This is going to be a tough one, but promise yourself that for 30 days you’ll consciously have a better attitude toward any constructive criticism that comes your way.
Try thanking people for their feedback and asking them for ideas on how you could improve.
Or, if you don’t agree with what they’ve said, ask them for clarification in a polite, non-aggressive manner.
See how much you can improve during the course of a month by taking everything on board and working on it rather than sticking your head in the sand.
Gossiping is a very human behavior that bonds us together, but there’s a line which we cross all too often.
Gossip is negative and damaging when we’re laughing at a person, passing on untruths, or commenting on something that really isn’t our business.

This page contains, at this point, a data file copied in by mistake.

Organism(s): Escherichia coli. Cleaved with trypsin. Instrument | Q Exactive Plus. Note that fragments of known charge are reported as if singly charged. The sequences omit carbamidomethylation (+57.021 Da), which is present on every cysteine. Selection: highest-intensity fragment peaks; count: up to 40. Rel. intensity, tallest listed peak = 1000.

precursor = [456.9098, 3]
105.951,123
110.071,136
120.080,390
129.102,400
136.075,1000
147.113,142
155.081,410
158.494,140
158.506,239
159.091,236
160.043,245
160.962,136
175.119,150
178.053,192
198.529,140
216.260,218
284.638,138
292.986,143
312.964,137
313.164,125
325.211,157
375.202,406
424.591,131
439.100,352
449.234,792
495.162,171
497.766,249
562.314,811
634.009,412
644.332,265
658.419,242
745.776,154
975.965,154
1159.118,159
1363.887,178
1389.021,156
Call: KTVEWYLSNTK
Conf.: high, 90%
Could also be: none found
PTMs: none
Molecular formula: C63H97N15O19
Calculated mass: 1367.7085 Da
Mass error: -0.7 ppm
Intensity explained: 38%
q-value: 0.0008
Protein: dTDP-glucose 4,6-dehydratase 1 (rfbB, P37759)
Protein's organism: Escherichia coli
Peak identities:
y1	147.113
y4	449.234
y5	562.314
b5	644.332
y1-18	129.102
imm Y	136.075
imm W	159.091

Promise yourself that, for 30-days, you’ll avoid the water-cooler chat or change the subject when things come up that you know, deep down, you shouldn’t be discussing.
Whilst some people could benefit from putting themselves out there, others might benefit from taking a break from dating and spending time on themselves.
If you’re feeling a little jaded by the dating scene or have found yourself hopping from relationship to relationship, a 30-day no-date challenge could be just what you need.
It can give you a little perspective and allow you to figure out what you want from a romantic relationship.
8. Dating apps
An alternative to giving up dating entirely would be giving up dating apps.
If you rely on apps to connect with potential love interests, then you might be unconsciously ignoring IRL (in real life) opportunities.
Delete the apps for a month and try your hand at meeting people in person.